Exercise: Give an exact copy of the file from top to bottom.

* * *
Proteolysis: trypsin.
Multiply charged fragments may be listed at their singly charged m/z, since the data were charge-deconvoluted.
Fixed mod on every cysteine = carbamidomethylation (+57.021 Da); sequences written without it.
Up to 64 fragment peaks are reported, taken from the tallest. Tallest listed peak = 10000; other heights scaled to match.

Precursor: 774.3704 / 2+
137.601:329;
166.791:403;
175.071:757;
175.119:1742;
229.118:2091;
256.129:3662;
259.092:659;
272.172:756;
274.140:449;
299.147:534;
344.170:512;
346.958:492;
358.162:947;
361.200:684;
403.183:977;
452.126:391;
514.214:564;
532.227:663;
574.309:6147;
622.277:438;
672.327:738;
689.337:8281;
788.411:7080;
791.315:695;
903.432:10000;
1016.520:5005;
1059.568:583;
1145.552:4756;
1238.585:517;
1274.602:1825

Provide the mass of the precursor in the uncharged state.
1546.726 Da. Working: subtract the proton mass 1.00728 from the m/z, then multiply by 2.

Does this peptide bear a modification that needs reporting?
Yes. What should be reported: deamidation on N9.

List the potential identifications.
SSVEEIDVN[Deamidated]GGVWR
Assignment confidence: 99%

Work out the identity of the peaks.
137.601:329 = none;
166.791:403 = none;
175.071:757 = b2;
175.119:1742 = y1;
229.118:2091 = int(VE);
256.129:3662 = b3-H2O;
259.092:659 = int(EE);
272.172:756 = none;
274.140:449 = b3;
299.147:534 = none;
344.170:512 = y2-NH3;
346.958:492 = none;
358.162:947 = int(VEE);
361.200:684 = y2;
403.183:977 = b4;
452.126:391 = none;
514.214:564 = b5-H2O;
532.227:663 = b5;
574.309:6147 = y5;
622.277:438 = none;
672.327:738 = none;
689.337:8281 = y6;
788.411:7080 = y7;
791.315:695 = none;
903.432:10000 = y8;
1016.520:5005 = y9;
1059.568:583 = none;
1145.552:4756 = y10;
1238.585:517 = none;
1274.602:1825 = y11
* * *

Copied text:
Proteolysis: trypsin.
Multiply charged fragments may be listed at their singly charged m/z, since the data were charge-deconvoluted.
Fixed mod on every cysteine = carbamidomethylation (+57.021 Da); sequences written without it.
Up to 64 fragment peaks are reported, taken from the tallest. Tallest listed peak = 10000; other heights scaled to match.

Precursor: 774.3704 / 2+
137.601:329;
166.791:403;
175.071:757;
175.119:1742;
229.118:2091;
256.129:3662;
259.092:659;
272.172:756;
274.140:449;
299.147:534;
344.170:512;
346.958:492;
358.162:947;
361.200:684;
403.183:977;
452.126:391;
514.214:564;
532.227:663;
574.309:6147;
622.277:438;
672.327:738;
689.337:8281;
788.411:7080;
791.315:695;
903.432:10000;
1016.520:5005;
1059.568:583;
1145.552:4756;
1238.585:517;
1274.602:1825

Provide the mass of the precursor in the uncharged state.
1546.726 Da. Working: subtract the proton mass 1.00728 from the m/z, then multiply by 2.

Does this peptide bear a modification that needs reporting?
Yes. What should be reported: deamidation on N9.

List the potential identifications.
SSVEEIDVN[Deamidated]GGVWR
Assignment confidence: 99%

Work out the identity of the peaks.
137.601:329 = none;
166.791:403 = none;
175.071:757 = b2;
175.119:1742 = y1;
229.118:2091 = int(VE);
256.129:3662 = b3-H2O;
259.092:659 = int(EE);
272.172:756 = none;
274.140:449 = b3;
299.147:534 = none;
344.170:512 = y2-NH3;
346.958:492 = none;
358.162:947 = int(VEE);
361.200:684 = y2;
403.183:977 = b4;
452.126:391 = none;
514.214:564 = b5-H2O;
532.227:663 = b5;
574.309:6147 = y5;
622.277:438 = none;
672.327:738 = none;
689.337:8281 = y6;
788.411:7080 = y7;
791.315:695 = none;
903.432:10000 = y8;
1016.520:5005 = y9;
1059.568:583 = none;
1145.552:4756 = y10;
1238.585:517 = none;
1274.602:1825 = y11